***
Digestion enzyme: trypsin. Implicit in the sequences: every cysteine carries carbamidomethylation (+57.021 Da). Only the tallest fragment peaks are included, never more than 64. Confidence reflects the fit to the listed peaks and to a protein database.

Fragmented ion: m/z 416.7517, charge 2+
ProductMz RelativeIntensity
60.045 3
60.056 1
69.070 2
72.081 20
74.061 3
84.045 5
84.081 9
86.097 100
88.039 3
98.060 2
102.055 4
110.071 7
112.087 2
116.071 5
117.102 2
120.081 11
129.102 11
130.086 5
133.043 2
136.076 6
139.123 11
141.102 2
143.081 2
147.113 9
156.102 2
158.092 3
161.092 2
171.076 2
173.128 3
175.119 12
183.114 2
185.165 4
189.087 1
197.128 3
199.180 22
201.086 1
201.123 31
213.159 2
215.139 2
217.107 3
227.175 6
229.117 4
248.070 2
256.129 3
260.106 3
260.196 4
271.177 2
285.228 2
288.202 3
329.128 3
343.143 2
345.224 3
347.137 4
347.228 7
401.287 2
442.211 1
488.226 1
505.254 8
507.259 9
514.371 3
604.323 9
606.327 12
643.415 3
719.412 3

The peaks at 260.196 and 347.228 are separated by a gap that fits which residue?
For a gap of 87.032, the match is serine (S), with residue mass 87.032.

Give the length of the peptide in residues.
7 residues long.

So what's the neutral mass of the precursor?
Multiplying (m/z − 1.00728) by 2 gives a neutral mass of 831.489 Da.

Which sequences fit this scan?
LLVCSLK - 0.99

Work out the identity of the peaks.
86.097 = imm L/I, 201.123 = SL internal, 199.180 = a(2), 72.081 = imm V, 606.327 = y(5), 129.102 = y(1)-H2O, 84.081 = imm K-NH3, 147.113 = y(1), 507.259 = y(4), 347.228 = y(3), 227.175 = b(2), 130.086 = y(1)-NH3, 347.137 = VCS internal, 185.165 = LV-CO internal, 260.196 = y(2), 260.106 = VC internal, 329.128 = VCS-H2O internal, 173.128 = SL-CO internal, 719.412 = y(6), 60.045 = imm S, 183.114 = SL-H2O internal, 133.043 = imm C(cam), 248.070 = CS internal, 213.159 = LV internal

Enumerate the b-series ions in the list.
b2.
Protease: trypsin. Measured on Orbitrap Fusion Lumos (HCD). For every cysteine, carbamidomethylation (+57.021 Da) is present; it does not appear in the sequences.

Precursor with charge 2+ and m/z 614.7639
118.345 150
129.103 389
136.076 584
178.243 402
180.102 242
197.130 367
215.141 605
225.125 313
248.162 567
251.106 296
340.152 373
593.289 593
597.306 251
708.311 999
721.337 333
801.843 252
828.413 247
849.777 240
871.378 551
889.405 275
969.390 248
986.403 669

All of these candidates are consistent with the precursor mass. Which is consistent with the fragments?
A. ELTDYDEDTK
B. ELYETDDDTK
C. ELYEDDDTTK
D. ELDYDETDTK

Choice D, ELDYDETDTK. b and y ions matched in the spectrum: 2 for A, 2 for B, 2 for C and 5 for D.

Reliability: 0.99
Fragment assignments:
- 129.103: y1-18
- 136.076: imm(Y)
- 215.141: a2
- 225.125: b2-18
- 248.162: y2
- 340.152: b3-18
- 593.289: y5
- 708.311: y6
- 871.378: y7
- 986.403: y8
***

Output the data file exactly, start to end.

Digestion enzyme: trypsin. Implicit in the sequences: every cysteine carries carbamidomethylation (+57.021 Da). Only the tallest fragment peaks are included, never more than 64. Confidence reflects the fit to the listed peaks and to a protein database.

Fragmented ion: m/z 416.7517, charge 2+
ProductMz RelativeIntensity
60.045 3
60.056 1
69.070 2
72.081 20
74.061 3
84.045 5
84.081 9
86.097 100
88.039 3
98.060 2
102.055 4
110.071 7
112.087 2
116.071 5
117.102 2
120.081 11
129.102 11
130.086 5
133.043 2
136.076 6
139.123 11
141.102 2
143.081 2
147.113 9
156.102 2
158.092 3
161.092 2
171.076 2
173.128 3
175.119 12
183.114 2
185.165 4
189.087 1
197.128 3
199.180 22
201.086 1
201.123 31
213.159 2
215.139 2
217.107 3
227.175 6
229.117 4
248.070 2
256.129 3
260.106 3
260.196 4
271.177 2
285.228 2
288.202 3
329.128 3
343.143 2
345.224 3
347.137 4
347.228 7
401.287 2
442.211 1
488.226 1
505.254 8
507.259 9
514.371 3
604.323 9
606.327 12
643.415 3
719.412 3

The peaks at 260.196 and 347.228 are separated by a gap that fits which residue?
For a gap of 87.032, the match is serine (S), with residue mass 87.032.

Give the length of the peptide in residues.
7 residues long.

So what's the neutral mass of the precursor?
Multiplying (m/z − 1.00728) by 2 gives a neutral mass of 831.489 Da.

Which sequences fit this scan?
LLVCSLK - 0.99

Work out the identity of the peaks.
86.097 = imm L/I, 201.123 = SL internal, 199.180 = a(2), 72.081 = imm V, 606.327 = y(5), 129.102 = y(1)-H2O, 84.081 = imm K-NH3, 147.113 = y(1), 507.259 = y(4), 347.228 = y(3), 227.175 = b(2), 130.086 = y(1)-NH3, 347.137 = VCS internal, 185.165 = LV-CO internal, 260.196 = y(2), 260.106 = VC internal, 329.128 = VCS-H2O internal, 173.128 = SL-CO internal, 719.412 = y(6), 60.045 = imm S, 183.114 = SL-H2O internal, 133.043 = imm C(cam), 248.070 = CS internal, 213.159 = LV internal

Enumerate the b-series ions in the list.
b2.
Protease: trypsin. Measured on Orbitrap Fusion Lumos (HCD). For every cysteine, carbamidomethylation (+57.021 Da) is present; it does not appear in the sequences.

Precursor with charge 2+ and m/z 614.7639
118.345 150
129.103 389
136.076 584
178.243 402
180.102 242
197.130 367
215.141 605
225.125 313
248.162 567
251.106 296
340.152 373
593.289 593
597.306 251
708.311 999
721.337 333
801.843 252
828.413 247
849.777 240
871.378 551
889.405 275
969.390 248
986.403 669

All of these candidates are consistent with the precursor mass. Which is consistent with the fragments?
A. ELTDYDEDTK
B. ELYETDDDTK
C. ELYEDDDTTK
D. ELDYDETDTK

Choice D, ELDYDETDTK. b and y ions matched in the spectrum: 2 for A, 2 for B, 2 for C and 5 for D.

Reliability: 0.99
Fragment assignments:
- 129.103: y1-18
- 136.076: imm(Y)
- 215.141: a2
- 225.125: b2-18
- 248.162: y2
- 340.152: b3-18
- 593.289: y5
- 708.311: y6
- 871.378: y7
- 986.403: y8